U.S. Department of Education Issues Revised Regulations Regarding Parent Consent for Accessing a Student’s Public Benefits
March 12, 2013
The United States Department of Education (DOE) recently issued the final, revised regulations regarding when and how a school district or other local educational agency (LEA) must obtain parent consent to access a student’s public benefits or insurance for purposes of special education services. The new regulations, which become effective March 18, 2013, will likely ease the administrative burdens and confusion LEAs face at times when seeking parent consent to access a student’s public benefits or insurance.
The regulations to the Individuals with Disabilities Education Act (IDEA) permit an LEA to utilize a student’s public benefits in order to pay for special education and/or related services required by the child’s IEP. (34 C.F.R. § 300.154(d); see also 20 U.S.C. § 1412(a)(12), (e).) For example, in California, an LEA may bill Medi-Cal for a student’s physical or occupational therapy services. However, the LEA must obtain written parent consent and adhere to certain additional requirements before doing so. (See 34 C.F.R. § 300.154(d).) In regards to parent consent, under the prior version of the regulation, the LEA was required to obtain informed consent each time it sought to access a child’s public benefits or insurance. This created some concern among LEAs regarding administrative costs, excessive paperwork, exactly how often consent must be sought, and the duration of such consent. Additionally, because student information would have to be released to an outside agency, such as Medi-Cal, in order to bill for the student’s services, this had also caused some concern with how to efficiently and effectively ensure compliance with state and federal laws regarding the confidentiality of student information.
Effective March 18, 2013, under the new regulations, an LEA is only required to obtain written parental consent one time before accessing a student’s public benefits for the first time. According to the DOE’s Office of Special Education and Rehabilitative Services, such consent will remain in effect for the duration that the services are needed for the child within that same school district, even if a student transfers to a new school within the district. This written consent must specify that the student’s personally identifiable information may be disclosed to an outside agency, such as Medi-Cal, the type of information that might be disclosed, and the purpose of the disclosure. The consent must specify that the parent understands and agrees that the LEA may access the student’s public benefits to pay for services.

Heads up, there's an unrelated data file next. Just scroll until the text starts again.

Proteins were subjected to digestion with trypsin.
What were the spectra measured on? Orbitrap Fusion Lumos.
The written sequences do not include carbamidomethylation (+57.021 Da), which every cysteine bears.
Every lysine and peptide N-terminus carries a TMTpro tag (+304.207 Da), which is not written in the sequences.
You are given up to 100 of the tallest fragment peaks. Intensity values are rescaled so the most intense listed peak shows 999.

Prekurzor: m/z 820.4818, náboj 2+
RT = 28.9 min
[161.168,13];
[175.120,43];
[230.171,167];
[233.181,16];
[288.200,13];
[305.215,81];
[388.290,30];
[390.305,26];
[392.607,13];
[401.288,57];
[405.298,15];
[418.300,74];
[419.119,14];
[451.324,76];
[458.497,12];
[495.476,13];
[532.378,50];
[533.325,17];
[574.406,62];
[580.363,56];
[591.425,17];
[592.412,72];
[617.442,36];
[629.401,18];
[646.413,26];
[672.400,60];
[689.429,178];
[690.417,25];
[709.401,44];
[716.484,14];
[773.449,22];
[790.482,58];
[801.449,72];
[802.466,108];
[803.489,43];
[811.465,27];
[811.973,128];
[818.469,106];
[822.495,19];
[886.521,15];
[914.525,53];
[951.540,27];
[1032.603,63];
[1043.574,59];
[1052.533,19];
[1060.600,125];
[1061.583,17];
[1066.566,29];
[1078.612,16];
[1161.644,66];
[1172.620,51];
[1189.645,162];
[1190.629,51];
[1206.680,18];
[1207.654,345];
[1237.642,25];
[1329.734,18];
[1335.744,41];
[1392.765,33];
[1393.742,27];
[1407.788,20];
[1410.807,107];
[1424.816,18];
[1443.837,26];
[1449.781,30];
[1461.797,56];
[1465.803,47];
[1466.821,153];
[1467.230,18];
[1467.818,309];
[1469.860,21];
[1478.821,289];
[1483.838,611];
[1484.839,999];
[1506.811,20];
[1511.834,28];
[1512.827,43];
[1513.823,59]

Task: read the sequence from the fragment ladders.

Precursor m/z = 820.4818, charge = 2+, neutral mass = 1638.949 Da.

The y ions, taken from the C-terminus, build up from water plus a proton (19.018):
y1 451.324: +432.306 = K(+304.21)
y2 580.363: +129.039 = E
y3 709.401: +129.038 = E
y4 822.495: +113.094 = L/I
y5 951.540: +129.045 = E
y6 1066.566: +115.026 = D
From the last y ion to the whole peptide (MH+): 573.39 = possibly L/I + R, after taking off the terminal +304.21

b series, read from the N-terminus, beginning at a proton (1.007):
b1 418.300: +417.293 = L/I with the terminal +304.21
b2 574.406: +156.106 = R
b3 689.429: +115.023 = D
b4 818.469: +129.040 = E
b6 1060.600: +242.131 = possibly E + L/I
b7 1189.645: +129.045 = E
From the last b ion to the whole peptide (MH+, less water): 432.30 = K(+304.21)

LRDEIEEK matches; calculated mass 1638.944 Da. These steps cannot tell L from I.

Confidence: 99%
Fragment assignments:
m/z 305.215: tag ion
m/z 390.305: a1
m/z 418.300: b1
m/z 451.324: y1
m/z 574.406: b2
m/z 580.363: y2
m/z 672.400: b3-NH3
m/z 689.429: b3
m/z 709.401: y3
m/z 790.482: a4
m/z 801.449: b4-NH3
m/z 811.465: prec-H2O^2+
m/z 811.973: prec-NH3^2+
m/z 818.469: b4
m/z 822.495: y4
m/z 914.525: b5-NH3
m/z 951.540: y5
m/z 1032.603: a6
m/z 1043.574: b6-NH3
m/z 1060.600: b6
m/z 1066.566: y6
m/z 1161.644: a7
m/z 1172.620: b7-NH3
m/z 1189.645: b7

Prior to obtaining such parent consent, the LEA must also provide written notification to the parent informing them of their rights and protections. The written notice must also be given to the parents on an annual basis thereafter. The notice must include, for example, a statement that the LEA must obtain consent prior to disclosing a child’s information to an outside agency such as Medi-Cal, that such consent may be withdrawn at any time, the withdrawal of consent does not relieve the LEA of its responsibility to ensure that the required services are provided at no cost to the parents, and other information pertaining to the circumstances under which an LEA may access a child’s public benefits to pay for services.
These changes were made in an effort to ensure that parents understand their rights in terms of an LEA’s access to public benefits, as well as student confidentiality laws. Additionally, the DOE opines that, as a result of these revisions, LEAs “will experience a reduction in paperwork and will be able to implement a simplified process to access a child’s or parents public benefits or insurance.”
For further detailed information regarding the revised regulations or how to ensure compliance with the regulations, please feel free to contact one of our eight offices located statewide. You can also visit our website, follow us on Facebook, or download our Client News Brief App.
Deborah R. G. Cesario
San Diego Office
Karin M. Anderson
San Diego Office
©2013 Lozano Smith
As the information contained herein is necessarily general, its application to a particular set of facts and circumstances may vary. For this reason, this News Brief does not constitute legal advice. We recommend that you consult with your counsel prior to acting on the information contained herein.